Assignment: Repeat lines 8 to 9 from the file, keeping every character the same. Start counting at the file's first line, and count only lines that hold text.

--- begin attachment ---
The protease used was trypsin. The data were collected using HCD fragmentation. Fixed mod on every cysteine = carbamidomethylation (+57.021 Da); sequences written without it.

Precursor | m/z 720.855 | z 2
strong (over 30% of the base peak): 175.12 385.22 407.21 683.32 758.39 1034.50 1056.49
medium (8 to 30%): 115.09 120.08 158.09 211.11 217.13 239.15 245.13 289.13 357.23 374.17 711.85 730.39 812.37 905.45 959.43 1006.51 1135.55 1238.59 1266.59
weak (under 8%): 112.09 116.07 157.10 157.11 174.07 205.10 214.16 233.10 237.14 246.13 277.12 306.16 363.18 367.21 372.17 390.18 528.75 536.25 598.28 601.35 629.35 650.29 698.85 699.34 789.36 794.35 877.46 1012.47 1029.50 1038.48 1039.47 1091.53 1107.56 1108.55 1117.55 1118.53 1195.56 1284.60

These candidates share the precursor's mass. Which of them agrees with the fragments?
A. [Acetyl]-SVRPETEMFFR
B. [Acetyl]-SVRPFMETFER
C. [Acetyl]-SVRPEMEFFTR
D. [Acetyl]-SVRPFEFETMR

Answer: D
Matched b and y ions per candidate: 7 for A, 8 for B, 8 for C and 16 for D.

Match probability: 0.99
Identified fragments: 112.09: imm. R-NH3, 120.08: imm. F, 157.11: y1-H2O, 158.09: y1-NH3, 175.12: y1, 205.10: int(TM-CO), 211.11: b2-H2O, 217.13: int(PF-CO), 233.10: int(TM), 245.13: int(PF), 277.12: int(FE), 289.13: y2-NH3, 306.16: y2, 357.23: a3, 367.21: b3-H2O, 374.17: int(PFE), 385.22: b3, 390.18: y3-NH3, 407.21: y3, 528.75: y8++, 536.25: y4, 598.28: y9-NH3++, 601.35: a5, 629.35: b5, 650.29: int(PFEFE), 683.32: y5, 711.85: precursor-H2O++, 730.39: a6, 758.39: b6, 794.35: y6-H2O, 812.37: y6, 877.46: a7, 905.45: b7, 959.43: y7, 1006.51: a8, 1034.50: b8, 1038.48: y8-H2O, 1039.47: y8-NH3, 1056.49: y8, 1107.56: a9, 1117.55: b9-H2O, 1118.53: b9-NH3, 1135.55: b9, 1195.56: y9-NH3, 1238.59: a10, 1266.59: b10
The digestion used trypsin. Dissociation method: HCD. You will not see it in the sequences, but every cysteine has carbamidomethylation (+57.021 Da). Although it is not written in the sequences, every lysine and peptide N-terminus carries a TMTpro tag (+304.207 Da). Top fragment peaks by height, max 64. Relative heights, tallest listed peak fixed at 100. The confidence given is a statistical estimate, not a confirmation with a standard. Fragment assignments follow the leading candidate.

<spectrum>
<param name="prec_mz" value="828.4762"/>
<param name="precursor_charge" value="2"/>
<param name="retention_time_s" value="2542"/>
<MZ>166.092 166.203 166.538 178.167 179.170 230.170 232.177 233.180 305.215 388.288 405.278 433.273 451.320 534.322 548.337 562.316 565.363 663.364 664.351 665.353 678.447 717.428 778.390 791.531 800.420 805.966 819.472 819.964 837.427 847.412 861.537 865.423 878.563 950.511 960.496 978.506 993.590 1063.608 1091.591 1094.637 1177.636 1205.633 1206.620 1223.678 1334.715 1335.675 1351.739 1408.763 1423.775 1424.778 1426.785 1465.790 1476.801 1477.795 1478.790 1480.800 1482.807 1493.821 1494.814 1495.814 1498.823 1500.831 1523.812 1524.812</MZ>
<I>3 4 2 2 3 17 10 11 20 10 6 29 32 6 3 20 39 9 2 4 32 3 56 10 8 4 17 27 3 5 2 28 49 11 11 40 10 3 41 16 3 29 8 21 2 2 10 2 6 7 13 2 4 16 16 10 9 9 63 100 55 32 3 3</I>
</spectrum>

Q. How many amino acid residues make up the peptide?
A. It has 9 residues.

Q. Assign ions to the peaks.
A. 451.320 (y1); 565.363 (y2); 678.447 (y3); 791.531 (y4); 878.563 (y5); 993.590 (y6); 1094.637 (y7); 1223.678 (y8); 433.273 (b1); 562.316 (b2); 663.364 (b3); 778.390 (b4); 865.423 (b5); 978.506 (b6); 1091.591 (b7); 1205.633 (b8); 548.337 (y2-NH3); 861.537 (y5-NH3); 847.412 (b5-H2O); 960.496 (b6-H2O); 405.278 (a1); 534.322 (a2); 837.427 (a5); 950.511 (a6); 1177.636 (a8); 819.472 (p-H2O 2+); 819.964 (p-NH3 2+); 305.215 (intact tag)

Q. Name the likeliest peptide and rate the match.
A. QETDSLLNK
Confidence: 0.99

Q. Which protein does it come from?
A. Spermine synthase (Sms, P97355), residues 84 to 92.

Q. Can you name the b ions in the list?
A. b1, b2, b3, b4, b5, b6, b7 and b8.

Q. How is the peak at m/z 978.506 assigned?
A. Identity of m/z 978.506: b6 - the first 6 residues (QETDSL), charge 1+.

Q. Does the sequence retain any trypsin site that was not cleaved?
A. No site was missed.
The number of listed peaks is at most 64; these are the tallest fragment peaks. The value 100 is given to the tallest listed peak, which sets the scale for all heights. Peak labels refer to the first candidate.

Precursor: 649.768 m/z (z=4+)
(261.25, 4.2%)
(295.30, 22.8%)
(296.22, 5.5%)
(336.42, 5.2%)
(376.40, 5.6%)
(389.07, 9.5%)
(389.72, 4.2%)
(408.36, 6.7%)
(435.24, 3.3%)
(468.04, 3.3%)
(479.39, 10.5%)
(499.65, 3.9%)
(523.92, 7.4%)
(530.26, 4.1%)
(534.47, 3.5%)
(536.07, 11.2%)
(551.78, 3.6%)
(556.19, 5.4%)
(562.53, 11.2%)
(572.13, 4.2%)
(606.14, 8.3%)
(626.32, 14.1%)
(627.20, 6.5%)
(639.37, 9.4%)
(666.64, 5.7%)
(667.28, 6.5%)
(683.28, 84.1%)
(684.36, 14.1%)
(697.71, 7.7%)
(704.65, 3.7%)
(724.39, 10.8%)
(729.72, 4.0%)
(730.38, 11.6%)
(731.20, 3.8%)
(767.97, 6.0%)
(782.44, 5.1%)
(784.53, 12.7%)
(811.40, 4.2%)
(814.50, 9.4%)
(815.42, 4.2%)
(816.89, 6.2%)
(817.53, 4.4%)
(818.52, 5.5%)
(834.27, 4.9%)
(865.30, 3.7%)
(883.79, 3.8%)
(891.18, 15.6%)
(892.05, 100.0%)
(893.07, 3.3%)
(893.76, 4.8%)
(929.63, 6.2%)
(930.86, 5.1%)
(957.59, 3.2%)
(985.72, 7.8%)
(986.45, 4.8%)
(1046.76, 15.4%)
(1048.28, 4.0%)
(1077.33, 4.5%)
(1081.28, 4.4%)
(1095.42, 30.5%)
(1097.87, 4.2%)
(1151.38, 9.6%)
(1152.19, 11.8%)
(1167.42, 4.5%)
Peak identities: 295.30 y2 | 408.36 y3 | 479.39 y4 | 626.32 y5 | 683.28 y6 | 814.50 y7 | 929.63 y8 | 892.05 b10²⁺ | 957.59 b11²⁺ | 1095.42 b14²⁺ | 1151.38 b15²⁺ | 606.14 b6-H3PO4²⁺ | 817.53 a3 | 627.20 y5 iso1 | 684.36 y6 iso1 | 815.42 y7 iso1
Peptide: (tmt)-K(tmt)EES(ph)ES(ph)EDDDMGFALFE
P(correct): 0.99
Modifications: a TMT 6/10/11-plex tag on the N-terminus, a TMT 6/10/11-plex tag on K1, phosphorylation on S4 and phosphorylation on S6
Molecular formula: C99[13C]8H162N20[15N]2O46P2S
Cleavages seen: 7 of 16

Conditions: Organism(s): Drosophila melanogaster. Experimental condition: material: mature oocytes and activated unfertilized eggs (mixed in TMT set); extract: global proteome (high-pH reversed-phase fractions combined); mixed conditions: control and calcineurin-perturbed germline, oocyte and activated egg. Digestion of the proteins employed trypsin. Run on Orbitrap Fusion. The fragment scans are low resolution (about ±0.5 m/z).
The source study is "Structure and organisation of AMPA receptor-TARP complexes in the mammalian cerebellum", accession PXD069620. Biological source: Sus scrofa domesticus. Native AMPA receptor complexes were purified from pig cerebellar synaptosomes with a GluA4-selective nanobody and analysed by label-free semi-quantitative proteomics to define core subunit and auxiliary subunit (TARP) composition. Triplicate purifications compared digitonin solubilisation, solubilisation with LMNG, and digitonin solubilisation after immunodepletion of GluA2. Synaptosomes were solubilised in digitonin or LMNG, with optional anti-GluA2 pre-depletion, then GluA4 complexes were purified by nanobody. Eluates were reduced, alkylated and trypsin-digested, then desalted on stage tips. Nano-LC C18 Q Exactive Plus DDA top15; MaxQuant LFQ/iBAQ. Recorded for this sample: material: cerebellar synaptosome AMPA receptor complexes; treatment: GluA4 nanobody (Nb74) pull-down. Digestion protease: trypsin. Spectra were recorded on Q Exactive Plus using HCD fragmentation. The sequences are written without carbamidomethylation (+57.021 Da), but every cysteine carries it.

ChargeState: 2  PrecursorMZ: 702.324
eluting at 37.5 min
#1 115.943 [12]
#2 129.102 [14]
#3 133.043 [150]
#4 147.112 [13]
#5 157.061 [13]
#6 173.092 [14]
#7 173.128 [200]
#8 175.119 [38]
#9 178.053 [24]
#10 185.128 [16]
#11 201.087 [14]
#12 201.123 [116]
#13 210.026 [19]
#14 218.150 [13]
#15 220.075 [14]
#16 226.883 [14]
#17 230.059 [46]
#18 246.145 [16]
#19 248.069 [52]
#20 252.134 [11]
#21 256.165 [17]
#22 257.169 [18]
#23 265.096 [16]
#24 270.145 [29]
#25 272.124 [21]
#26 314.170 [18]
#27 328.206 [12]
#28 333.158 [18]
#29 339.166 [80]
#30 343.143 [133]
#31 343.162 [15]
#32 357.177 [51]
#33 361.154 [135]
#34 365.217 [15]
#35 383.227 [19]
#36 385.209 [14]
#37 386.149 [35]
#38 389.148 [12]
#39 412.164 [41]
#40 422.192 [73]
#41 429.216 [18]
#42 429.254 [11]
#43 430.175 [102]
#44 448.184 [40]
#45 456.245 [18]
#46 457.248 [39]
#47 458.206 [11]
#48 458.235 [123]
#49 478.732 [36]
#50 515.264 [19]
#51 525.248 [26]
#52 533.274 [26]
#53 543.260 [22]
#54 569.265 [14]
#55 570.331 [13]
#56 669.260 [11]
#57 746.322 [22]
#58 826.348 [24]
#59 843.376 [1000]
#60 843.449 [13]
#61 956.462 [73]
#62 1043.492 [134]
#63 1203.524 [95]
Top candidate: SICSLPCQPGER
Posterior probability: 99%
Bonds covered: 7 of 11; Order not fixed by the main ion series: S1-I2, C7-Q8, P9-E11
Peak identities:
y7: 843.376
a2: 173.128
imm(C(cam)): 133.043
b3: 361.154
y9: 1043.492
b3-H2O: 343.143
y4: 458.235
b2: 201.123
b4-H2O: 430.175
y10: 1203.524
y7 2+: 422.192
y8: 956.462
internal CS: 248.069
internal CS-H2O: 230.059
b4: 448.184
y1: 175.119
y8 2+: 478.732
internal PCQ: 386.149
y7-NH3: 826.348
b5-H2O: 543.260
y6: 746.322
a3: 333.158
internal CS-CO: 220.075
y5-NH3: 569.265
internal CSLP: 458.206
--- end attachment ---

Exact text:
B. [Acetyl]-SVRPFMETFER
C. [Acetyl]-SVRPEMEFFTR